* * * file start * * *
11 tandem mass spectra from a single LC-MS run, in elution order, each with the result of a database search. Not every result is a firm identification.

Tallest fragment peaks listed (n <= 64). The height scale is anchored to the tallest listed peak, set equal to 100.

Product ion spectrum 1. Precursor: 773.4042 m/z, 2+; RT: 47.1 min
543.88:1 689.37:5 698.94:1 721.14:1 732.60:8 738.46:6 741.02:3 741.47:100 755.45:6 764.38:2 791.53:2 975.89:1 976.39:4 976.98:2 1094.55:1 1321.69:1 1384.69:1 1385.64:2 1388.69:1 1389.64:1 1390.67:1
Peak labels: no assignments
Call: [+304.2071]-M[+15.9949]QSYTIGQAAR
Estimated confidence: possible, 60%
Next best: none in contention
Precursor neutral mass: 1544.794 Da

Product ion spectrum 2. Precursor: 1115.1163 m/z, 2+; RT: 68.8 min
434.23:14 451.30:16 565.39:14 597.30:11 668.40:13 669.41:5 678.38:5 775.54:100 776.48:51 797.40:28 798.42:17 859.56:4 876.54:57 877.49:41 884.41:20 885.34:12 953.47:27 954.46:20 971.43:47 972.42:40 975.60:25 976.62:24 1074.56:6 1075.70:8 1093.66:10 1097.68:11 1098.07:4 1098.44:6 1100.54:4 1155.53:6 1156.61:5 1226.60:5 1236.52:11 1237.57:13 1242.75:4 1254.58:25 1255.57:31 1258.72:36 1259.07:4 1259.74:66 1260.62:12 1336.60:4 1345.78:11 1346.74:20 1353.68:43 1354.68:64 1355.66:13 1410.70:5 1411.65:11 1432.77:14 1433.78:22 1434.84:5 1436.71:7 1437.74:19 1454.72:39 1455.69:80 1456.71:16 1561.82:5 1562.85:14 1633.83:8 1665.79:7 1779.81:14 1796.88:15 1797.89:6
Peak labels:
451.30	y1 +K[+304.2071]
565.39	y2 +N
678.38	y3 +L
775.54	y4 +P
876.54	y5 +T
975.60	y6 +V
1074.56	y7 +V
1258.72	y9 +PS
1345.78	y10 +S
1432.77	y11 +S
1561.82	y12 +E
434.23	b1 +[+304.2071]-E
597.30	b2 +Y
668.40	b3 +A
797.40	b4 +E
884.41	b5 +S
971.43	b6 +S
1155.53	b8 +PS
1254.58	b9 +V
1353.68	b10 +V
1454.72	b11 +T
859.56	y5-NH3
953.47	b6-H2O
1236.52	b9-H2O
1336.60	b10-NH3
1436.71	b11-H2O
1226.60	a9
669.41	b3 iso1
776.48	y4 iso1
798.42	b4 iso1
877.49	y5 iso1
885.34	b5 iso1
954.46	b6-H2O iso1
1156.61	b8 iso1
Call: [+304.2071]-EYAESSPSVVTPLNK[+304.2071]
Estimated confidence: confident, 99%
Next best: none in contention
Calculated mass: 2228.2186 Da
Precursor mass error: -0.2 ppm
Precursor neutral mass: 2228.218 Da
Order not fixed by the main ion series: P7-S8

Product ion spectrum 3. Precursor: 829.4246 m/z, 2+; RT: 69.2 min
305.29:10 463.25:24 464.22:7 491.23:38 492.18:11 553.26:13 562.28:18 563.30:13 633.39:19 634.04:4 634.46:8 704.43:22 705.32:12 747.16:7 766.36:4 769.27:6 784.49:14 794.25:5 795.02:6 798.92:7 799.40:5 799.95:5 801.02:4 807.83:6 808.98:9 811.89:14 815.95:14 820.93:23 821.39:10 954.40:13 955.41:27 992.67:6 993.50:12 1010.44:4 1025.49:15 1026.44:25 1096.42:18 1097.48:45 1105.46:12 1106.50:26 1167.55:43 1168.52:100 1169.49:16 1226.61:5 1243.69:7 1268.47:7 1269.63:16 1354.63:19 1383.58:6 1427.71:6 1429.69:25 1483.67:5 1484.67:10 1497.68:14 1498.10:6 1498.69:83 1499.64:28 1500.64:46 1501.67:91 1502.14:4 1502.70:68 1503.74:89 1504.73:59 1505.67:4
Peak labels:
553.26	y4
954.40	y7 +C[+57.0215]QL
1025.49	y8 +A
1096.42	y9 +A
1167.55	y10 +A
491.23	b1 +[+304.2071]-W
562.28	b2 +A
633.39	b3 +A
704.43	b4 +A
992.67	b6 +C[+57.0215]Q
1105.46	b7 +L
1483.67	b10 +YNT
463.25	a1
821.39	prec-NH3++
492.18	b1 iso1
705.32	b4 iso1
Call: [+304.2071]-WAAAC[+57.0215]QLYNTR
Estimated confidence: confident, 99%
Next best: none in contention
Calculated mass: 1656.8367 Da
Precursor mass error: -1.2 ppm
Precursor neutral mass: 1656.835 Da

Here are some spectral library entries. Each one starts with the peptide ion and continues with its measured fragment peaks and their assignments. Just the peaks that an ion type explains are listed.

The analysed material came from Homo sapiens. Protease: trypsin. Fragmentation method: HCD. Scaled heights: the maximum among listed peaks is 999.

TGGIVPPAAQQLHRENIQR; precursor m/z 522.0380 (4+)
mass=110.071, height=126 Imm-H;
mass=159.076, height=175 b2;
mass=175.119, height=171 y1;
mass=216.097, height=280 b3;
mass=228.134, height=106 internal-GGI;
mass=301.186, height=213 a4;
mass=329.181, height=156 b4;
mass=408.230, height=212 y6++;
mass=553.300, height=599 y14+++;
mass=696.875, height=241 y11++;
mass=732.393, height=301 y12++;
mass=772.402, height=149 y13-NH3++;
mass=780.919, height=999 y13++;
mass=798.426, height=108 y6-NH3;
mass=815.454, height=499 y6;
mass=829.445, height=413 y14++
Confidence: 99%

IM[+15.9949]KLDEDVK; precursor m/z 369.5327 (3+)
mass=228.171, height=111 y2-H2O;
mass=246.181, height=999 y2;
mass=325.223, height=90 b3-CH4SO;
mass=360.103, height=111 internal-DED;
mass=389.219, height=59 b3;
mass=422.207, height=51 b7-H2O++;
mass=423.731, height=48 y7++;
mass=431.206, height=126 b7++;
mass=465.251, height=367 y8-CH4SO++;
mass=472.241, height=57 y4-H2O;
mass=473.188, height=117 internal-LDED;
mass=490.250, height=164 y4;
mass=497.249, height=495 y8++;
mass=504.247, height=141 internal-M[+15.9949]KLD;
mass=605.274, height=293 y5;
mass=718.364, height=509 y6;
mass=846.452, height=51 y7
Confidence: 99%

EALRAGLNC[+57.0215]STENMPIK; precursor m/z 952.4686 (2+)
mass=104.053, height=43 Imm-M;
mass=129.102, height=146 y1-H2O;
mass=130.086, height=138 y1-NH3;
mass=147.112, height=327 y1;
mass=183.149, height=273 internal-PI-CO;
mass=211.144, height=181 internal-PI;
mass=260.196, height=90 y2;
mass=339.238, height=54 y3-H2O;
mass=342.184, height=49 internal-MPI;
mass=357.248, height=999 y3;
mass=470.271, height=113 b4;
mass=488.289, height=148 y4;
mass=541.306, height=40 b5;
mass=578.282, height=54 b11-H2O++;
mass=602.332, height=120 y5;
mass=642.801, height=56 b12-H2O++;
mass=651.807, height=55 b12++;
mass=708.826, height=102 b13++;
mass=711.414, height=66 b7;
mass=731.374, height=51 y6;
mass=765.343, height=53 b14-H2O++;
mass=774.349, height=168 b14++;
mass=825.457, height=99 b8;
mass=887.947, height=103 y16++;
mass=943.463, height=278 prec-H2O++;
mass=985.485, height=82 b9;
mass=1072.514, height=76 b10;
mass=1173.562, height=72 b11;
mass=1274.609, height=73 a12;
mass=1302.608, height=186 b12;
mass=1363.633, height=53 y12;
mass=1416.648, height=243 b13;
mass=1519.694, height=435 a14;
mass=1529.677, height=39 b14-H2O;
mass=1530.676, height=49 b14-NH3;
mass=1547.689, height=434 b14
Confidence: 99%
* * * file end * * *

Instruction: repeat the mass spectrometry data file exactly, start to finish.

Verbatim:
11 tandem mass spectra from a single LC-MS run, in elution order, each with the result of a database search. Not every result is a firm identification.

Tallest fragment peaks listed (n <= 64). The height scale is anchored to the tallest listed peak, set equal to 100.

Product ion spectrum 1. Precursor: 773.4042 m/z, 2+; RT: 47.1 min
543.88:1 689.37:5 698.94:1 721.14:1 732.60:8 738.46:6 741.02:3 741.47:100 755.45:6 764.38:2 791.53:2 975.89:1 976.39:4 976.98:2 1094.55:1 1321.69:1 1384.69:1 1385.64:2 1388.69:1 1389.64:1 1390.67:1
Peak labels: no assignments
Call: [+304.2071]-M[+15.9949]QSYTIGQAAR
Estimated confidence: possible, 60%
Next best: none in contention
Precursor neutral mass: 1544.794 Da

Product ion spectrum 2. Precursor: 1115.1163 m/z, 2+; RT: 68.8 min
434.23:14 451.30:16 565.39:14 597.30:11 668.40:13 669.41:5 678.38:5 775.54:100 776.48:51 797.40:28 798.42:17 859.56:4 876.54:57 877.49:41 884.41:20 885.34:12 953.47:27 954.46:20 971.43:47 972.42:40 975.60:25 976.62:24 1074.56:6 1075.70:8 1093.66:10 1097.68:11 1098.07:4 1098.44:6 1100.54:4 1155.53:6 1156.61:5 1226.60:5 1236.52:11 1237.57:13 1242.75:4 1254.58:25 1255.57:31 1258.72:36 1259.07:4 1259.74:66 1260.62:12 1336.60:4 1345.78:11 1346.74:20 1353.68:43 1354.68:64 1355.66:13 1410.70:5 1411.65:11 1432.77:14 1433.78:22 1434.84:5 1436.71:7 1437.74:19 1454.72:39 1455.69:80 1456.71:16 1561.82:5 1562.85:14 1633.83:8 1665.79:7 1779.81:14 1796.88:15 1797.89:6
Peak labels:
451.30	y1 +K[+304.2071]
565.39	y2 +N
678.38	y3 +L
775.54	y4 +P
876.54	y5 +T
975.60	y6 +V
1074.56	y7 +V
1258.72	y9 +PS
1345.78	y10 +S
1432.77	y11 +S
1561.82	y12 +E
434.23	b1 +[+304.2071]-E
597.30	b2 +Y
668.40	b3 +A
797.40	b4 +E
884.41	b5 +S
971.43	b6 +S
1155.53	b8 +PS
1254.58	b9 +V
1353.68	b10 +V
1454.72	b11 +T
859.56	y5-NH3
953.47	b6-H2O
1236.52	b9-H2O
1336.60	b10-NH3
1436.71	b11-H2O
1226.60	a9
669.41	b3 iso1
776.48	y4 iso1
798.42	b4 iso1
877.49	y5 iso1
885.34	b5 iso1
954.46	b6-H2O iso1
1156.61	b8 iso1
Call: [+304.2071]-EYAESSPSVVTPLNK[+304.2071]
Estimated confidence: confident, 99%
Next best: none in contention
Calculated mass: 2228.2186 Da
Precursor mass error: -0.2 ppm
Precursor neutral mass: 2228.218 Da
Order not fixed by the main ion series: P7-S8

Product ion spectrum 3. Precursor: 829.4246 m/z, 2+; RT: 69.2 min
305.29:10 463.25:24 464.22:7 491.23:38 492.18:11 553.26:13 562.28:18 563.30:13 633.39:19 634.04:4 634.46:8 704.43:22 705.32:12 747.16:7 766.36:4 769.27:6 784.49:14 794.25:5 795.02:6 798.92:7 799.40:5 799.95:5 801.02:4 807.83:6 808.98:9 811.89:14 815.95:14 820.93:23 821.39:10 954.40:13 955.41:27 992.67:6 993.50:12 1010.44:4 1025.49:15 1026.44:25 1096.42:18 1097.48:45 1105.46:12 1106.50:26 1167.55:43 1168.52:100 1169.49:16 1226.61:5 1243.69:7 1268.47:7 1269.63:16 1354.63:19 1383.58:6 1427.71:6 1429.69:25 1483.67:5 1484.67:10 1497.68:14 1498.10:6 1498.69:83 1499.64:28 1500.64:46 1501.67:91 1502.14:4 1502.70:68 1503.74:89 1504.73:59 1505.67:4
Peak labels:
553.26	y4
954.40	y7 +C[+57.0215]QL
1025.49	y8 +A
1096.42	y9 +A
1167.55	y10 +A
491.23	b1 +[+304.2071]-W
562.28	b2 +A
633.39	b3 +A
704.43	b4 +A
992.67	b6 +C[+57.0215]Q
1105.46	b7 +L
1483.67	b10 +YNT
463.25	a1
821.39	prec-NH3++
492.18	b1 iso1
705.32	b4 iso1
Call: [+304.2071]-WAAAC[+57.0215]QLYNTR
Estimated confidence: confident, 99%
Next best: none in contention
Calculated mass: 1656.8367 Da
Precursor mass error: -1.2 ppm
Precursor neutral mass: 1656.835 Da

Here are some spectral library entries. Each one starts with the peptide ion and continues with its measured fragment peaks and their assignments. Just the peaks that an ion type explains are listed.

The analysed material came from Homo sapiens. Protease: trypsin. Fragmentation method: HCD. Scaled heights: the maximum among listed peaks is 999.

TGGIVPPAAQQLHRENIQR; precursor m/z 522.0380 (4+)
mass=110.071, height=126 Imm-H;
mass=159.076, height=175 b2;
mass=175.119, height=171 y1;
mass=216.097, height=280 b3;
mass=228.134, height=106 internal-GGI;
mass=301.186, height=213 a4;
mass=329.181, height=156 b4;
mass=408.230, height=212 y6++;
mass=553.300, height=599 y14+++;
mass=696.875, height=241 y11++;
mass=732.393, height=301 y12++;
mass=772.402, height=149 y13-NH3++;
mass=780.919, height=999 y13++;
mass=798.426, height=108 y6-NH3;
mass=815.454, height=499 y6;
mass=829.445, height=413 y14++
Confidence: 99%

IM[+15.9949]KLDEDVK; precursor m/z 369.5327 (3+)
mass=228.171, height=111 y2-H2O;
mass=246.181, height=999 y2;
mass=325.223, height=90 b3-CH4SO;
mass=360.103, height=111 internal-DED;
mass=389.219, height=59 b3;
mass=422.207, height=51 b7-H2O++;
mass=423.731, height=48 y7++;
mass=431.206, height=126 b7++;
mass=465.251, height=367 y8-CH4SO++;
mass=472.241, height=57 y4-H2O;
mass=473.188, height=117 internal-LDED;
mass=490.250, height=164 y4;
mass=497.249, height=495 y8++;
mass=504.247, height=141 internal-M[+15.9949]KLD;
mass=605.274, height=293 y5;
mass=718.364, height=509 y6;
mass=846.452, height=51 y7
Confidence: 99%

EALRAGLNC[+57.0215]STENMPIK; precursor m/z 952.4686 (2+)
mass=104.053, height=43 Imm-M;
mass=129.102, height=146 y1-H2O;
mass=130.086, height=138 y1-NH3;
mass=147.112, height=327 y1;
mass=183.149, height=273 internal-PI-CO;
mass=211.144, height=181 internal-PI;
mass=260.196, height=90 y2;
mass=339.238, height=54 y3-H2O;
mass=342.184, height=49 internal-MPI;
mass=357.248, height=999 y3;
mass=470.271, height=113 b4;
mass=488.289, height=148 y4;
mass=541.306, height=40 b5;
mass=578.282, height=54 b11-H2O++;
mass=602.332, height=120 y5;
mass=642.801, height=56 b12-H2O++;
mass=651.807, height=55 b12++;
mass=708.826, height=102 b13++;
mass=711.414, height=66 b7;
mass=731.374, height=51 y6;
mass=765.343, height=53 b14-H2O++;
mass=774.349, height=168 b14++;
mass=825.457, height=99 b8;
mass=887.947, height=103 y16++;
mass=943.463, height=278 prec-H2O++;
mass=985.485, height=82 b9;
mass=1072.514, height=76 b10;
mass=1173.562, height=72 b11;
mass=1274.609, height=73 a12;
mass=1302.608, height=186 b12;
mass=1363.633, height=53 y12;
mass=1416.648, height=243 b13;
mass=1519.694, height=435 a14;
mass=1529.677, height=39 b14-H2O;
mass=1530.676, height=49 b14-NH3;
mass=1547.689, height=434 b14
Confidence: 99%